China’s most wanted

Chongqing’s ‘Billy the Kid’ finally gunned down

China’s most wanted

Dead or alive: Zhou was ambushed in Chongqing

It was the early hours of August 14 and a police task force was readying to strike. Their target was 42 year-old gunman Zhou Kehua – one of China’s most wanted killers. Law enforcers had been trying to catch Zhou for years, so the task force took nothing for granted.

Over the years Zhou’s armed robberies became so violent that police put a Rmb5 million reward on his head. Just four days earlier he had struck again: outside a bank in his native Chongqing he’d killed a woman and grabbed her bag. The heist apparently yielded no cash.

Police knew this because they were listening to phone calls between Zhou and his alleged girlfriend, 20 year-old Zhang Guiying, according to the Xiaoxiang Morning Herald.

“I’ll do another big one on the 14th,” Zhou is said to have told her, according to the newspaper. It added that Zhou always called Zhang before a robbery, to share a few details of his plans.

The gunman, who had killed 11 people over the past eight years, usually tried to target people who he thought had withdrawn large sums of money from banks.

But that same morning – shortly before 7am – Zhou was shot dead by two police officers. The career of China’s cold-blooded “Billy the Kid” was over.

There were some similarities. Like Billy the Kid (whose real name was William McCarty), Zhou loved to read detective novels, reports Xinhua. This contributed to turning a “smart rural kid” to an “armed robber and killer”, the news agency suggested.

The Chinese public has been fascinated by Zhou’s story. Just two days after his death, even the nationalist fervour stirred by the Diaoyu Island dispute with Japan couldn’t shift stories about Zhou and his girlfriend from the top of Sina Weibo, China’s Twitter-equivalent. For example, the term “Zhou Kehua’s girlfriend” has registered over 125,000 posts (the Diaoyu dispute only around half that).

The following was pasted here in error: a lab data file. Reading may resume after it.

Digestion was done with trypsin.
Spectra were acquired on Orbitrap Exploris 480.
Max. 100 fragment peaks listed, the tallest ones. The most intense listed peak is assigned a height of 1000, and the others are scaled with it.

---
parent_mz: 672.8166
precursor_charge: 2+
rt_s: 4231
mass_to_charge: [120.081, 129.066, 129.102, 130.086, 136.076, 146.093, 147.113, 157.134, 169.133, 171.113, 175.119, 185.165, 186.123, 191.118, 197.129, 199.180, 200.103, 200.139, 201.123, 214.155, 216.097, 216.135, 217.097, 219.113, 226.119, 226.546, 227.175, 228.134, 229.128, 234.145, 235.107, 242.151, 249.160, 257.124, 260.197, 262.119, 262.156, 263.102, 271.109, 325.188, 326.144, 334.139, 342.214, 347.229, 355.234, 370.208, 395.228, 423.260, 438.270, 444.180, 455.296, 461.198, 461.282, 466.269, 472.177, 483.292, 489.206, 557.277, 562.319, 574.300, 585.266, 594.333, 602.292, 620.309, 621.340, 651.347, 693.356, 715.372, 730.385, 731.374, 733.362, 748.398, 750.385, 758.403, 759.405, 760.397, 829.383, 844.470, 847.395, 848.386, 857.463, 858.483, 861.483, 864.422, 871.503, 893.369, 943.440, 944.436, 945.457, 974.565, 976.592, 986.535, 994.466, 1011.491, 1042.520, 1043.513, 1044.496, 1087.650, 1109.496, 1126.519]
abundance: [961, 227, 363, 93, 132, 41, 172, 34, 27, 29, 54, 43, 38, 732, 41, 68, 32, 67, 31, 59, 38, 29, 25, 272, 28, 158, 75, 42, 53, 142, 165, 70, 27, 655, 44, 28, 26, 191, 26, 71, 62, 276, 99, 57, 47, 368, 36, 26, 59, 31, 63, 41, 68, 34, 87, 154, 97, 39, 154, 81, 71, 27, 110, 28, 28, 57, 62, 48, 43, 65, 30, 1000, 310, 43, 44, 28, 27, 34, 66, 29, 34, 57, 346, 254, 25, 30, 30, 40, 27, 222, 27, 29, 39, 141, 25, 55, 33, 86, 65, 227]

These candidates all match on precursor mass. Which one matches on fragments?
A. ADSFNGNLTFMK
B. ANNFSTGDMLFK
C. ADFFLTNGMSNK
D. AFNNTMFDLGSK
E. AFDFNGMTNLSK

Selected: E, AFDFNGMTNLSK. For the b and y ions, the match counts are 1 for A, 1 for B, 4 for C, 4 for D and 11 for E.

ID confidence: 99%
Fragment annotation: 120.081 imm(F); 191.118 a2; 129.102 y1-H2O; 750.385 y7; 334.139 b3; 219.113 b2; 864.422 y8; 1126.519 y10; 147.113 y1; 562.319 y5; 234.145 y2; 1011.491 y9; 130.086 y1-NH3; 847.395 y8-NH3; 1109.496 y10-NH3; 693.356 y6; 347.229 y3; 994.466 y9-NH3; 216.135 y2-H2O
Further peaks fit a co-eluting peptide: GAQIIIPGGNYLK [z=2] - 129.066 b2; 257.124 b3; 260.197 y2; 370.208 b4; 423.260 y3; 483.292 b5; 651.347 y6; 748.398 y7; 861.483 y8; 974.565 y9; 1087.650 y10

But unlike Billy the Kid – who is said to have shot dead a similar number of people – Zhou was considered not so much charming as a terrifying killer.

Even killers have a “bottom line”, wrote the Xinmin Weekly magazine this week. Such as “not killing those who surrender. Not killing the pregnant. Not killing children. Not killing the seriously ill… but Zhou Kehua had none.”

“As a cold-blooded killer with a scent for fresh victims, he surpassed all our efforts to understand him,” the magazine wrote. “What family, what background, what education, could have produced him? The doubts and suspicions surrounding Zhou Kehua are many.”

Since Zhou is now dead, we may never find out. But the little we do know about him goes something like this. He was born and grew up in rural Chongqing. At the age of 15 he was detained for two weeks for harassing women, according to Xinhua. Shortly afterwards he left home, spending the next 25 years doing casual jobs around the country. He married and divorced. Then he spent about five years as a porter at a railway station.

Between 2000 and 2004 Zhou lived in the southwest border regions and was jailed briefly in 2005 in Yunnan province for trafficking firearms (from Burma). It was around this time that his shooting and bank robbing spree began.

Zhou often hid in the mountains to evade capture, media has reported, but almost inevitably, rumours have spread of a secret money stash somewhere in Chongqing municipality.

How about his alleged girlfriend? Ten minutes after Zhou’s death she was taken into police custody, according to reports. Her Chongqing landlord told the Xiaoxiang Morning Herald that the young girl was quiet and seemed nice. But he had wondered about her when he checked her identity card number and discovered that it was false. When she paid him the rent she stuck her hand out of the door but didn’t show her face which made him suspicious, he said.

Zhou’s death has led to expressions of relief. “Finally, we are not afraid of going to the bank!” wrote one blogger using the handle Youmuminyoji. The police will also be grateful that they finally got their man. But as ever in China, sections of the public began to wonder if they might have been duped by the authorities. Was Zhou really dead? The speculation was that the body photographed on the Chongqing street may not really have been him and that the shooting may even have been staged to help local officials climb the promotion ladder. Next up were wild rumours that it was an unfortunate lookalike who had been shot (ironically, a policeman from Changsha). But the man in question then appeared before TV cameras to deny the claim. “I was killed?” he scoffed. “I have nothing to say. It’s ridiculous.”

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